three little puddings

we are hosting a quiz night at our tennis club to raise funds. as usual i offer to make dessert. i have been baking for the club basically since i joined last year. when you live in a household of two and you have a baking compulsion the situation can quickly become dangerous…i mean new wardrobe dangerous. with the tennis club i have a group of enthusiastic, quick-to-compliment friends who devour anything i bake. it’s great for my ego and its good for their blood sugar levels. win win.

i am now undertaking the task of baking dessert for 42 ppl. i have done this before. you’d think i would have learned by now. in truth i should ask for help but i get this vision in my head of what i want it to be and i can’t bare to dictate terms to someone who is volunteering and yet at the same time i can’t let go of my vision. i do it to myself…i do…that’s why it really hurts :p

anyhooo winter is upon us so i’ve decided that some nice warm puddings would be best. i’m going with a self-saucing chocolate pudding (snowflake book of baking), a malva pudding (a friend sent me a photo of her recipe, i have no info on the source) and revani which is a greek/turkish orange semolina cake doused in syrup (this recipe is from souvlaki for the soul).

the revani i made once before for a dinner with the neighbours. one of the guests who was doing the cooking is turkish so i  thought i’d honour him with a traditional dessert. it took a week of research before i found a recipe i felt comfortable with. many of the revani recipes i found used oil instead of butter. eventually i found one that used butter. in truth that probably makes it less traditional but i’m ok with that.

so my first conundrum is that i need to produce these three puddings in one day and i need them to be reasonably warm at serving. i think it might be better  to bake the self-saucing chocolate pudding first because i have a suspicion that this one will be the easiest to reheat. or will it? i should maybe check if i can borrow some oven time from the neighbour.

when i chat to my neighbour about oven space she recommends that i bake the revani the day before. she thinks it tastes better the day after once all the flavours get  a chance to chill out together. i go with her suggestion. it will also make things easier on saturday. the revani is straight forward.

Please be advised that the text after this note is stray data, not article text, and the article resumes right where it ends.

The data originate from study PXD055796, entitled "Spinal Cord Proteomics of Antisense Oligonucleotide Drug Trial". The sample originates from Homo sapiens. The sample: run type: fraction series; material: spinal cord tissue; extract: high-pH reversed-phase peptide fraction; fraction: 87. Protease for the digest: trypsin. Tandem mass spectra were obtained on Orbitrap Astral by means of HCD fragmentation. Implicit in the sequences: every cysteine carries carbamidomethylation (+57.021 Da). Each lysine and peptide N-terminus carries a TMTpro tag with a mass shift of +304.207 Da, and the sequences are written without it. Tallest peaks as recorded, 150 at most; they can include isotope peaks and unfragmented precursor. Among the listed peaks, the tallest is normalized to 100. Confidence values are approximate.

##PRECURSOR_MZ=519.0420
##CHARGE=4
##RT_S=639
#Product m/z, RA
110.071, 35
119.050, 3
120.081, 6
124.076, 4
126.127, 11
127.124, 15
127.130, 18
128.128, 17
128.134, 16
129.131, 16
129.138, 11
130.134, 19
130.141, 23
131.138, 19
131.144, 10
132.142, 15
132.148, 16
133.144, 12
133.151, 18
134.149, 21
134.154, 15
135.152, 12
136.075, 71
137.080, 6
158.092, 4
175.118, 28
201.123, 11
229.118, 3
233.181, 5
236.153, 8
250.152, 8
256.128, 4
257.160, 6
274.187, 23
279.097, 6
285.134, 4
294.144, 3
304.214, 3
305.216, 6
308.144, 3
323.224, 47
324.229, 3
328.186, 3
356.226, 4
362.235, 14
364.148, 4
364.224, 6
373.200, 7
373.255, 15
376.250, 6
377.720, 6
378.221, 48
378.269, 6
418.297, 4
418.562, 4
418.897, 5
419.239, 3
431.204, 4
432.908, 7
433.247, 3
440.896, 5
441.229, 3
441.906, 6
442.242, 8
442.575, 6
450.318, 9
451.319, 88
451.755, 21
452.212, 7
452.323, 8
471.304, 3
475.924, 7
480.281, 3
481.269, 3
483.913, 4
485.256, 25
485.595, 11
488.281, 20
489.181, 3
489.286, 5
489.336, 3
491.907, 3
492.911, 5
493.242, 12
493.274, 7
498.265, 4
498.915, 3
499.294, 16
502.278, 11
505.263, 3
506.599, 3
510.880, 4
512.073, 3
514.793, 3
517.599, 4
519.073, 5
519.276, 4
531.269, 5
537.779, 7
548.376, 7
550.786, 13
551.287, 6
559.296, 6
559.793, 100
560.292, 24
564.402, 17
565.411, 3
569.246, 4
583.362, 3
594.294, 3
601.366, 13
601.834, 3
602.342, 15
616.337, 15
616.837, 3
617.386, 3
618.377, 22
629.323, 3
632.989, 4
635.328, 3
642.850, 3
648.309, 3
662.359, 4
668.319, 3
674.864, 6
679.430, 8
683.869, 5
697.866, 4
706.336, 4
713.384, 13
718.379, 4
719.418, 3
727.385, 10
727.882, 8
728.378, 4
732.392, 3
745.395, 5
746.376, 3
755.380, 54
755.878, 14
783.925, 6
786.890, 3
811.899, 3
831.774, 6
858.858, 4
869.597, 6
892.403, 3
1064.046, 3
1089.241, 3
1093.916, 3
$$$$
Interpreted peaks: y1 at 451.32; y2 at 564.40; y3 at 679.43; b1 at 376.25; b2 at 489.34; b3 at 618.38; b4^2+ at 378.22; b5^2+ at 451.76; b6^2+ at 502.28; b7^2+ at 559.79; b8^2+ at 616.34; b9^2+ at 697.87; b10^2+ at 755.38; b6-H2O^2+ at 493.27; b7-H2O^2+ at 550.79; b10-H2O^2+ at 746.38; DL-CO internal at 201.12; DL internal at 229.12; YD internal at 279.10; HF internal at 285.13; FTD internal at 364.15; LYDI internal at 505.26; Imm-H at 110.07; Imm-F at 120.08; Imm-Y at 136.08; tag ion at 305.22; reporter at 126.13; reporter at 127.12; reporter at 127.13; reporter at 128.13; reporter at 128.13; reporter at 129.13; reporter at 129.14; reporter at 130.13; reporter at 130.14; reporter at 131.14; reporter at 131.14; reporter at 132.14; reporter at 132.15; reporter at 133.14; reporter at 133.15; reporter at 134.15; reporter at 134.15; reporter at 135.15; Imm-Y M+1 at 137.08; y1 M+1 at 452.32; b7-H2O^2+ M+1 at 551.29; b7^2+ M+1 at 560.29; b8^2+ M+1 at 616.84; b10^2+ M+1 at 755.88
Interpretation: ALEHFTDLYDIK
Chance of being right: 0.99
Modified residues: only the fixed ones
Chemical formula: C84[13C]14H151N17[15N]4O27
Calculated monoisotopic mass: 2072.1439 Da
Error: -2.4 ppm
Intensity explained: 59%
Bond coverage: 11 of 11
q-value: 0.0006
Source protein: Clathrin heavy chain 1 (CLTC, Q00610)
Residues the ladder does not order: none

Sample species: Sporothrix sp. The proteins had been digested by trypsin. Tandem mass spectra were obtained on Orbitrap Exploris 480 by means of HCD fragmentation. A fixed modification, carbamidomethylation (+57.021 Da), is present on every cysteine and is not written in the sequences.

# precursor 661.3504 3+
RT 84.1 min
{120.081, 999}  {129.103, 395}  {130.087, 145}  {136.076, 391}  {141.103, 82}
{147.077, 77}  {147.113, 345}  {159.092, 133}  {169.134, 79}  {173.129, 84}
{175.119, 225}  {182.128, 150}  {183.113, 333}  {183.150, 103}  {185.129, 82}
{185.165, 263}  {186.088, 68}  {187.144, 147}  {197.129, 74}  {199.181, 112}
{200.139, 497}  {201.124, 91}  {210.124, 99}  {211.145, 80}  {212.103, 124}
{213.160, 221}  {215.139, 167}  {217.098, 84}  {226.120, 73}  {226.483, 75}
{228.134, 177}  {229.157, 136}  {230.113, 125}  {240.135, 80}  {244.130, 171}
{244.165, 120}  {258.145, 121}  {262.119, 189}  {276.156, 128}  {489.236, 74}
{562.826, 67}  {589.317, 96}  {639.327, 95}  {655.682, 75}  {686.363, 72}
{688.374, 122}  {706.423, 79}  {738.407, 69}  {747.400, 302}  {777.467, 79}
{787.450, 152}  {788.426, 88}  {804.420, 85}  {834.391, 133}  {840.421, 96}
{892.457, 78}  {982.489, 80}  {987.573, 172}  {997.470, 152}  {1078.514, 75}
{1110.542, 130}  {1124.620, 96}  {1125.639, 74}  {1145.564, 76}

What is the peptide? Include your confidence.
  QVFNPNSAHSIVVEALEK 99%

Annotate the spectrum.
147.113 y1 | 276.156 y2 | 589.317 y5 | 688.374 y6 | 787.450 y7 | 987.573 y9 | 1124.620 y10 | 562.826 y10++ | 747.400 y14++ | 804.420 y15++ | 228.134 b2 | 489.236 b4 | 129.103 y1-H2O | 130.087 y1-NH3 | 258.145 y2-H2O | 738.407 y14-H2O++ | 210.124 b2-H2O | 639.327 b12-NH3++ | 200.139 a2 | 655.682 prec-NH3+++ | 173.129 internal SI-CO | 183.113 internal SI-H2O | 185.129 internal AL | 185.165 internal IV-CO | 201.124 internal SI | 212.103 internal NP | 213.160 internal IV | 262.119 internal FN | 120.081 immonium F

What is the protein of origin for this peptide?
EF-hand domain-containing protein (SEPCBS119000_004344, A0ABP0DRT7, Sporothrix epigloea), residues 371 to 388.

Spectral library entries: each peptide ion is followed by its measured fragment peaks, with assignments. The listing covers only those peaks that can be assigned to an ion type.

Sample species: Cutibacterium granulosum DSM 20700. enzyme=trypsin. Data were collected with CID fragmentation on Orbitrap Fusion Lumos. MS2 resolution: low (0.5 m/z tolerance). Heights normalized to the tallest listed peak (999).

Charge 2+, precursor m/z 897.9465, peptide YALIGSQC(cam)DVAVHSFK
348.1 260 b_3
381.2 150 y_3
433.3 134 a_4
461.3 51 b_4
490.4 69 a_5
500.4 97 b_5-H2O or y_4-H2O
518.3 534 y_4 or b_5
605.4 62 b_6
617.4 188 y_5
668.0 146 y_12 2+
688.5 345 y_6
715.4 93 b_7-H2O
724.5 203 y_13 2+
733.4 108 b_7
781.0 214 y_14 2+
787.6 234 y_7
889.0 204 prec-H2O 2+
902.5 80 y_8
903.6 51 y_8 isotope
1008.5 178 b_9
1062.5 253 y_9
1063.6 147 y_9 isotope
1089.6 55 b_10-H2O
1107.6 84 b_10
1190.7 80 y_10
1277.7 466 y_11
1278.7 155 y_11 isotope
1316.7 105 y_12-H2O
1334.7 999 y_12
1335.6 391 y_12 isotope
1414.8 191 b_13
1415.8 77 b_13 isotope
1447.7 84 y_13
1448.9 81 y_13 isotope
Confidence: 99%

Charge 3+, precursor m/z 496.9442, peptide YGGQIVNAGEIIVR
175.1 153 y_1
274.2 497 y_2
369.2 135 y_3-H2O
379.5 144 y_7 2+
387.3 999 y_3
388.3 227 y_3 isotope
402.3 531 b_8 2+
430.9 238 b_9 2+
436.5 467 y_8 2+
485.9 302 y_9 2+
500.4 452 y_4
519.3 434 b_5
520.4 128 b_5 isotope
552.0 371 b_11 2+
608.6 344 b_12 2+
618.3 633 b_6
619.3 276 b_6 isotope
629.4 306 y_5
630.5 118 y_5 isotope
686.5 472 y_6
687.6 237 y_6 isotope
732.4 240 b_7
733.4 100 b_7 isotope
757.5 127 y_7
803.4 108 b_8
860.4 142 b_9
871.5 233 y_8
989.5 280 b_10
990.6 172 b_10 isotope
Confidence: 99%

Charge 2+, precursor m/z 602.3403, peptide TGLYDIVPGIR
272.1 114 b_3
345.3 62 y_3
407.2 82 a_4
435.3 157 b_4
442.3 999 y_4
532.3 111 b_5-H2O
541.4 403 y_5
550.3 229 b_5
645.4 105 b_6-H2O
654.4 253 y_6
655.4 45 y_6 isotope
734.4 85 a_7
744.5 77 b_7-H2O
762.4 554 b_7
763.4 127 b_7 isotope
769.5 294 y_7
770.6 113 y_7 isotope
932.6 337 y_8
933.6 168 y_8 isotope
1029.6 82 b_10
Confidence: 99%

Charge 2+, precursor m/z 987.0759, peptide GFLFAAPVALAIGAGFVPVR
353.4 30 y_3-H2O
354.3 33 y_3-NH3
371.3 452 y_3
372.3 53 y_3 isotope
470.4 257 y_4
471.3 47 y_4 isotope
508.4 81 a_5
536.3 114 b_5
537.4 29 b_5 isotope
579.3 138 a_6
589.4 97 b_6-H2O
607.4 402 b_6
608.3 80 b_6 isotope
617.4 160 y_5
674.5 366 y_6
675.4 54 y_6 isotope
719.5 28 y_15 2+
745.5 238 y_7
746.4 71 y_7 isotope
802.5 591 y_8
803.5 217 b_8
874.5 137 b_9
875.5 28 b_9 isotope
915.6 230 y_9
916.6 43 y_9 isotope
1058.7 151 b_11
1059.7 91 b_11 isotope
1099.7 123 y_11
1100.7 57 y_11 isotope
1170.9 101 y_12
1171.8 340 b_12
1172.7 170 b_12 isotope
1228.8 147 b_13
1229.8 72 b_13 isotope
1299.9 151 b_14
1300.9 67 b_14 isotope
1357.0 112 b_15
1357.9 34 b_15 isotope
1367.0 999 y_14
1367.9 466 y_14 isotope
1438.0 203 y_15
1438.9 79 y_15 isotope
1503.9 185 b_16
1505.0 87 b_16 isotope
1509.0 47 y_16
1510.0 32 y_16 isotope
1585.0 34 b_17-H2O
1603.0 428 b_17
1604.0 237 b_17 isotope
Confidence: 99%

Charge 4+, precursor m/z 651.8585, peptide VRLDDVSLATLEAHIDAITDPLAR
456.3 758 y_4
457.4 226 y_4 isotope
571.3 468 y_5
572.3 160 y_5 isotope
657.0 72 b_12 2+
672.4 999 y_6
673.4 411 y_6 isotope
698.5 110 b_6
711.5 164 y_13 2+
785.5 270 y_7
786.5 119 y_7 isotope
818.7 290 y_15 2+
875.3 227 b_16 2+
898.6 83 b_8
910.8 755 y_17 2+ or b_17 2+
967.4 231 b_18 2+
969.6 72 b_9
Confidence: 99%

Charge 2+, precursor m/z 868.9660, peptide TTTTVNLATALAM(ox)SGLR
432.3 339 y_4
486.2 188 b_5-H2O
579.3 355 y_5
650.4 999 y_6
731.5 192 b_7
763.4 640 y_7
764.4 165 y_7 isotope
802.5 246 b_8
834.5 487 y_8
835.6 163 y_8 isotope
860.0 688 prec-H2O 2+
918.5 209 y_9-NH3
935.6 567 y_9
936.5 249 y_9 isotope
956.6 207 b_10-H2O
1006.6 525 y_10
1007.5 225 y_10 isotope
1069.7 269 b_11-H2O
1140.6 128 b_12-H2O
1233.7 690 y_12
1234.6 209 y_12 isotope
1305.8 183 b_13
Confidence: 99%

start by making the syrup as directed. you can finely zest the orange or you can use a potato peeler to get larger strips. i strain the syrup so the finer zest is not a problem.


v is for very tasty

v is for very tasty

i add the juice of one of the zested oranges to the syrup and the juice of the other to the cake. the cake batter doesn’t call for any wet ingredients…mostly because six eggs go into the batter. i was however skeptical because i know semolina absorbs moisture as it cooks.

achin' for some bakin'

achin’ for some bakin’

when the revani is baked i cut it into diamonds and pour the partly cooled syrup over it. the first time i baked the revani i didn’t cut it first. this resulted in the syrup pooling around the edges and very poor distribution in the middle i.e dry middle, soggy edges. i toasted some flaked almonds and sprinkled them over the top.

IMG_7092 IMG_7095

one pudding down, two to go.

the load shedding schedule got us out the house and down to the labia to watch mad max fury road.  longest car chase scene EVER! i enjoyed it but bear was looking for the mad max movie of days gone by. i remember the first mad max and being slightly traumatised by how graphic and violent it was. this new one was a disney version by comparison but still entertaining.

got home and popped a pound cake in the oven for my friend lucy. i wanted to test if people would be keen on cake that wasn’t covered in icing. as i’ve said before the pound cake tastes good on it own but most of the time people eat with their eyes and prettiness seems to sell. i approached lucy to conduct my little experiment and she was happy to help. lucy runs the lucy’s pop-up tea garden stall which you can find at the city market. its my favourite saturday morning breakfast. scones with clotted cream and jam with tea served in beautiful china tea sets. such charm and elegance in a rustic setting. i love it!

so saturday rolls around. i’m itching to get going but i have to wait till the afternoon to bake. i’ve had a think and i’ve decided that the chocolate pudding should actually be baked last. at half past three i get going on the malva. i need to make a double recipe but start making a single recipe by mistake. urgh!

fortunately i realise my error early and am able to rectify it. when doing a double recipe its helpful to write down the doubled-up quantities on the recipe. that way you won’t get confused. the malva cake is simple but uses some interesting ingredients like apricot jam, vinegar and cream. the batter is very runny after adding half a litre of a milk and cream mixture. from what i can gather from making cakes, runny batters give you a light sponge which is usually quite airy but prone to drying out. denser sponges will taste more buttery. since you douse the malva in syrup a light sponge will be thirstier and hence better conditioned to soaking up all that syrup. well that’s my story and i’m sticking to it.